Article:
Jessop, William John Edward (1902–80), physician, was born 11 July 1902 near Mullingar, Co. Westmeath, the eldest of three sons of John Brabason Jessop, a farmer, and Mary Jane Jessop (née Anderson), daughter of William Anderson. He was educated at the Ranelagh School, Athlone, and later at Mountjoy School, Dublin. He entered TCD in 1921, obtaining a foundation scholarship, and graduated with first-class honours in experimental science (1925). Having completed an M.Sc. thesis in biochemistry (1927), he graduated MB, B.Ch., BAO the following year, with distinctions in all subjects, and proceeded MD (1935). At the age of twenty-seven (1929) Jessop was appointed professor of physiology and biochemistry in the RCSI (a post he held until 1952), and the following year became physician at the Meath Hospital (1930–80). He became widely known in physiological circles in Britain and he was chairman of the Physiological Society.
Interested in public health issues, Jessop obtained his DPH (1931) and much of his research work had implications for the health of the nation. Commissioned by the Medical Research Council of Ireland to carry out a survey of nutrition, he gathered valuable information on the incidence and cause of rickets in Dublin (1946). It was as a result of a survey of dental caries carried out by him that water supplies were first fluoridated in 1952. His interest in community health medicine led to his appointment in 1952 to the first chair of social medicine at TCD. There he continued his research, applying his biochemical approach to population surveys; he was involved in several important studies, including the Ireland–Boston study of coronary disease, the results of which were published in 1970.
At the time of his appointment the school of medicine at TCD had been severely criticised in two reports, first by the American Medical Association (1953) and subsequently by the General Medical Council (GMC) jointly with the Medical Registration Council of Ireland (1955). Owing to his successful fund-raising activities, Jessop was quickly recognised as an enterprising force in the medical school; he was appointed dean of the school of physic and dean of the school of dental sciences in TCD (1956–72), positions he held until his compulsory retirement at the age of seventy in 1972. An astute, hard-working, and energetic man, he enjoyed medical politics and faced the problems of the medical school with resolve and patience. Regarded by his peers as having a special talent for achieving the impossible, he was often to be seen running through the college from one meeting to another, ready to present equitable solutions to thorny issues. For much of his time at TCD he was also a university representative in the seanad, where he played an influential role in advocating the development of the health services and medical education in Ireland; first elected in a seanad by-election in March 1952 (when Owen Sheehy Skeffington (qv) was also a candidate), he lost his seat in 1954, but was returned at a by-election in May 1960 and at subsequent elections until he was defeated in 1973.
By the time he retired from TCD Jessop had succeeded in reviving the reputation of the medical school through better organisation, increased staff numbers and research output, and the establishment of a close relationship with St James's Hospital. In retirement he accepted a position as visiting professor of chemical pathology at the newly established faculty of health sciences at the University of Ife, at Ile-Ife in Nigeria; for the first two years he combined the responsibilities of his new position with those of president of the RCPI. He had taught many Nigerian medical students both at the RCSI and at TCD, and adapted easily to life in Nigeria, becoming well known for his personal warmth and his open-door policy. He was subsequently elected vice-dean of the faculty of health sciences at Ife and was actively involved in the development of medical education until illness forced him to retire for the second time in 1978. He was awarded an honorary D.Sc. by the university (1978) and was deeply touched by the great cheers of the students when his degree was conferred.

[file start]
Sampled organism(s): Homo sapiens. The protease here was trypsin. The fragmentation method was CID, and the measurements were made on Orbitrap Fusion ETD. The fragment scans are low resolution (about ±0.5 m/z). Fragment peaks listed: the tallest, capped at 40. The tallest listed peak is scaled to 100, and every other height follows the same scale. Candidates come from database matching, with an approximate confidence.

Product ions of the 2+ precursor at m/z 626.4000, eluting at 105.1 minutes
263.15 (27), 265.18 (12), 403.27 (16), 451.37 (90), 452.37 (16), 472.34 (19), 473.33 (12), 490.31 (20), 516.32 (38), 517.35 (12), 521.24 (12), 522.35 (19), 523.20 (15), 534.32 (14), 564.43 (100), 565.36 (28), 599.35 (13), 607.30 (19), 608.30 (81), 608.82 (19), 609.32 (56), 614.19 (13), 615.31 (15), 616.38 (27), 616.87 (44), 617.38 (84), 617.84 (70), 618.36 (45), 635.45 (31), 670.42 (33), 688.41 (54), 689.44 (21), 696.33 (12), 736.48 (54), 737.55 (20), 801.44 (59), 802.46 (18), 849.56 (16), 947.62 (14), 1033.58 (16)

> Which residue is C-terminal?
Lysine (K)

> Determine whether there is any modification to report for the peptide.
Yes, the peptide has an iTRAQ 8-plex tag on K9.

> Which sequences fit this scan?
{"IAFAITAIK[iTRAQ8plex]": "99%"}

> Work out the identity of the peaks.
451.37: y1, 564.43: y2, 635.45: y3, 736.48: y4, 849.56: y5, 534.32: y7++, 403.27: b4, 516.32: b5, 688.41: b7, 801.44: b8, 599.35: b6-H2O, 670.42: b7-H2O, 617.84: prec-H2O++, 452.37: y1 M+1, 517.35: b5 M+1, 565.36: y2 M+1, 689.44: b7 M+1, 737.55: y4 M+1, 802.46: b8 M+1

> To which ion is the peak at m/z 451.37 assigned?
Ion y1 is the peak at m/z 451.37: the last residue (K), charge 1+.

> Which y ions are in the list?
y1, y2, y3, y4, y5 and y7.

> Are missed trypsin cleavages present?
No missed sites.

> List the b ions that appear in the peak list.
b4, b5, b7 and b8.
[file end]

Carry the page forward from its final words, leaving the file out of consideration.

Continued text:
Jessop's skills at organising and his voracious appetite for work did not stop with his teaching appointments: he belonged to many professional organisations and became actively involved in their business, frequently holding high office. He was a member of the GMC and the Medical Registration Council of Ireland for many years, and was unique in serving on the GMC, General Dental Council, and General Veterinary Council. He was a member of the council of the Royal Zoological Society of Ireland and of the Statistical and Social Inquiry Society of Ireland. An original member of the Medical Research Council of Ireland, he was its honorary secretary and chief executive from 1952 to his retirement. His ability and contributions to medicine were acknowledged by his peers when he was elected FTCD (1958), MRIA (1965), and FRCP (1968). Elected FRCPI in 1944, he later served as president of the college (1972–3). He travelled widely and frequently, often in connection with the work of the various societies with which he was associated.
Known as ‘Jerry’ to his friends, Jessop was a warm, sociable, and hospitable man, whose sparkle, kindly wisdom, and sense of humour attracted people to him. He was a respected connoisseur of silverware and a collector of objets d'art; his other pastimes included tennis and gardening – he created beautiful gardens at his homes in Rathfarnham and Ife. A modest man, his greatest source of pride was his children. He married 10 September 1930 Kathleen (Betty) Condell, with whom he had three daughters and a son, John, who became a medical man and FRCS. Jessop died 11 June 1980 at home at Rathfarnham, Dublin.